Rejecting the Trans-Pacific Partnership will hurt economies from the U.S. to Japan to Vietnam. It will send yet another signal that America can no longer be counted on as the world’s leading nation.

If Bobo’s for it, then thinking people must be against it.  Here’s Mr. Nocera:

This is the second column I’ve written about Deborah Loewenberg Ball, the dean of the University of Michigan School of Education. Ball believes the training that teachers get while they are in school needs to be drastically improved. Last year, I wrote about her effort to develop a professional training curriculum that would allow beginning teachers to be far better grounded in their craft than they are now.

Recently, I learned about another effort she has led, which I also think deserves wider attention. It tackles one of the most divisive topics in K-12 education: how to evaluate teachers so that the best can be rewarded and the worst fired.

In New York — a state where the issue has been especially contentious — Gov. Andrew Cuomo earlier this year pushed through legislation that calls for student test scores to count for as much as 50 percent of a teacher’s evaluation, up from the current 20 percent. The teachers’ unions were incensed, believing that test scores are a simplistic and unfair means of assessing teachers. So were many parents, who joined a boycott movement that resulted in an estimated 165,000 students opting out of this year’s standardized tests.

A teacher evaluation system “is only good if the teachers respect it and trust it,” says Vicki Phillips, a director of education for the Bill & Melinda Gates Foundation. Teachers are convinced that evaluation systems that overly rely on test scores are punitive, which the political rhetoric often underscores. For instance, Cuomo’s stated reason for changing the state’s teacher evaluation was that some 96 percent of teachers got top gradesunder the old process. He scoffed at those results as “baloney.” That’s hardly going to get teachers to buy into your new evaluation system.

Which brings me back to Michigan. In 2011, the State Legislature there changed the tenure law, making it easier to fire incompetent teachers. But it also set up the Michigan Council for Educator Effectiveness, which was charged with coming up with its first-ever statewide evaluation system. Ball was named chairwoman of the council. Two years later, it came back with its recommendations.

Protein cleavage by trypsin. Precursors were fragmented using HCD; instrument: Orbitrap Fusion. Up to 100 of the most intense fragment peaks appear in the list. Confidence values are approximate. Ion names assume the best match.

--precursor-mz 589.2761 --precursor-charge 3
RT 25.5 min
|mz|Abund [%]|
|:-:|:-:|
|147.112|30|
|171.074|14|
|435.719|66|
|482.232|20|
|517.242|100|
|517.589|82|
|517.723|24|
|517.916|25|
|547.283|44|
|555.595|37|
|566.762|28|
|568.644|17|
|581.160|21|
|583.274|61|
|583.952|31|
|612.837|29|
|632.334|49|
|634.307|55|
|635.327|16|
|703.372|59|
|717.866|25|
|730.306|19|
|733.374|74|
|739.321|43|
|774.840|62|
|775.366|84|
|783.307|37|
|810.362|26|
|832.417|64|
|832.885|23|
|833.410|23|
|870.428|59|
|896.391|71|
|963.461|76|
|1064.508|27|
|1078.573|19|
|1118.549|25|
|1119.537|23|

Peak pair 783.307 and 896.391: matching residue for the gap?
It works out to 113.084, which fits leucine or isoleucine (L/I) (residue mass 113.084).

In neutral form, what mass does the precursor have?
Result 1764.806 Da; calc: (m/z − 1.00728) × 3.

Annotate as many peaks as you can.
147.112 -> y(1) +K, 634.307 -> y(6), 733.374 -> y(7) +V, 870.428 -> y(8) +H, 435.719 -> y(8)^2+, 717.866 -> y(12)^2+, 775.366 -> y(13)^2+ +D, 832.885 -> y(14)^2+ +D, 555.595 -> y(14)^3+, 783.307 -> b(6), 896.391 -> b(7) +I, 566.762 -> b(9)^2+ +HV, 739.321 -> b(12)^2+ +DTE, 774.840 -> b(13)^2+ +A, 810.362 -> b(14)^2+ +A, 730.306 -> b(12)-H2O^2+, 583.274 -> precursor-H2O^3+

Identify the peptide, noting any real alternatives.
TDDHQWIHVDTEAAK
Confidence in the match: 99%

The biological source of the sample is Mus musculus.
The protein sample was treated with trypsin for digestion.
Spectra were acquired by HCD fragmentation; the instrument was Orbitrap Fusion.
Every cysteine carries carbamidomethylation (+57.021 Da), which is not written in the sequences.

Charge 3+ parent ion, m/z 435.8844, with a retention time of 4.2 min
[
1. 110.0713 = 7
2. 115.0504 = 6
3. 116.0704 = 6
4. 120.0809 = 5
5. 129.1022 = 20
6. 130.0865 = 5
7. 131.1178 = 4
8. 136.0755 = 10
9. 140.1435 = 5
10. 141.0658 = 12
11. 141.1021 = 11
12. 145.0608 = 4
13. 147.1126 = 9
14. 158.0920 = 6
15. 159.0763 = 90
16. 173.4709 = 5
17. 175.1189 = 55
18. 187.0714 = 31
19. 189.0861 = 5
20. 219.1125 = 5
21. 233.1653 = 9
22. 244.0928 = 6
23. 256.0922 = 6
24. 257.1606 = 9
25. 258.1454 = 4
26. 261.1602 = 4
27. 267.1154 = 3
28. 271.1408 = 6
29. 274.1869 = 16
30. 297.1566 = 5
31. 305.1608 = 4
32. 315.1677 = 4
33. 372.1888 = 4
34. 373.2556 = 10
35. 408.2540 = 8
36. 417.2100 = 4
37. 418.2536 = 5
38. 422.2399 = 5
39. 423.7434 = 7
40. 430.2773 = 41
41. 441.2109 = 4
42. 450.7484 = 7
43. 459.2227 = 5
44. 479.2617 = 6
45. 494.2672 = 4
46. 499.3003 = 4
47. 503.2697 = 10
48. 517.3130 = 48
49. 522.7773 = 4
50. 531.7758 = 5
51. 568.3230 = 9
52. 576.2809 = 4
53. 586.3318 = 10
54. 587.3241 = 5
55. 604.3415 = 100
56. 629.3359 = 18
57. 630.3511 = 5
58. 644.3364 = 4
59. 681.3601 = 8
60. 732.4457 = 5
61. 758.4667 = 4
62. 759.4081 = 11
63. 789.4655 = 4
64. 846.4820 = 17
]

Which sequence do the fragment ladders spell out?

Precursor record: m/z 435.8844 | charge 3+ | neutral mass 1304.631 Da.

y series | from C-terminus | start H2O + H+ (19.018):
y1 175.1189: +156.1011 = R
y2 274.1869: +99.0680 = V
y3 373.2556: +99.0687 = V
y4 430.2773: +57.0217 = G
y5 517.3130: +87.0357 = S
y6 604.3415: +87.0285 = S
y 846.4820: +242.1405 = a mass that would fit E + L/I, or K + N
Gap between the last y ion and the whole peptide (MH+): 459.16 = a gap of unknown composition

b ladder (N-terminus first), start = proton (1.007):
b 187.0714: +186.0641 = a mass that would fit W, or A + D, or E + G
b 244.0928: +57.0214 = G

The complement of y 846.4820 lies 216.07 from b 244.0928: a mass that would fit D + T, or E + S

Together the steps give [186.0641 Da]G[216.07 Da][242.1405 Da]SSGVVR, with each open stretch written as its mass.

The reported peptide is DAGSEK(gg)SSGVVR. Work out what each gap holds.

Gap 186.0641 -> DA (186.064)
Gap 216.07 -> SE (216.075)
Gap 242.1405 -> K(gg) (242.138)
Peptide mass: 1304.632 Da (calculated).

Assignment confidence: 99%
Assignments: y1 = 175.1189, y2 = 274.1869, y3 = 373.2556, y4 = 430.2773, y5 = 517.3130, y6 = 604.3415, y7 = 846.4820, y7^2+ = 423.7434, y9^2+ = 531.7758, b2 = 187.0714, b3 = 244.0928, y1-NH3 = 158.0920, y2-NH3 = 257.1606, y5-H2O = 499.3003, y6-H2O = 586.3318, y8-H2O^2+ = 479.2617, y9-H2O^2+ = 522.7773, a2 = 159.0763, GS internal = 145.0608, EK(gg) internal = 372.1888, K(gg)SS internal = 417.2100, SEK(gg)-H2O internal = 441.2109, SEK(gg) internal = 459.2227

The first thing I noticed about the council’s recommendations is that they completely avoid the divisive political language that has alienated teachers. Instead of casting teacher evaluation as primarily being about getting rid of bad teachers, they put the emphasis on teacher improvement. An evaluation system that stresses improvement instead of punishment has a much better chance of being embraced by teachers.

Such an emphasis isn’t just good politics. It’s also an important way to help make schools better. “Very few teachers can’t improve,” Ball told me recently. And most teachers want to improve — but have no means of getting useful feedback. The council’s idea was that the evaluations could be used not just to rid the system of incompetent teachers — though it would certainly do that — but also to give all the other teachers critical feedback. It also envisions transforming professional development, which is now mostly a wasteland, into a mechanism to put that feedback into practice.

There are two fundamental pieces to the Michigan council’s plan. The first piece is teacher observation. In most schools, it’s the principal who observes the teacher, often haphazardly, and rates him or her based on personal biases, which may or may not be sound. Ball and her colleagues would instead rely on observers who have been trained in using certain tools that have been proved effective. These observations would be the basis for the teacher’s feedback — feedback meant to encourage and help, rather than threaten.

The second piece is what the council calls evaluating “student growth.” Here the point would be not to measure student achievement in absolute terms — Does Johnny read at a fourth-grade level? — but rather to measure whether Johnny had made a year’s worth of improvement from the level he was reading at when he was in the third grade. This would be a more accurate representation of the difference the teacher made, and would take into account the wide range of learning levels teachers often have to contend with.

Some of this growth evaluation would undoubtedly be done through tests. But not all of it, or even most of it. “You have to look at objectives for students for the year and see if they made progress,” says Ball. There are ways to do that that don’t require standardized testing.

I wish I could tell you that this story has a happy ending, but it doesn’t. Legislation that embodied the work of the council failed to pass the Michigan Legislature in the last session. More recently, the chairman of a related Senate committee, Phil Pavlov, has essentially tossed the council’s work aside in favor of “local control.”

That is Michigan’s loss. But perhaps other states and school districts can look at the work of the Michigan council and learn from it. In which case, it could still be America’s gain.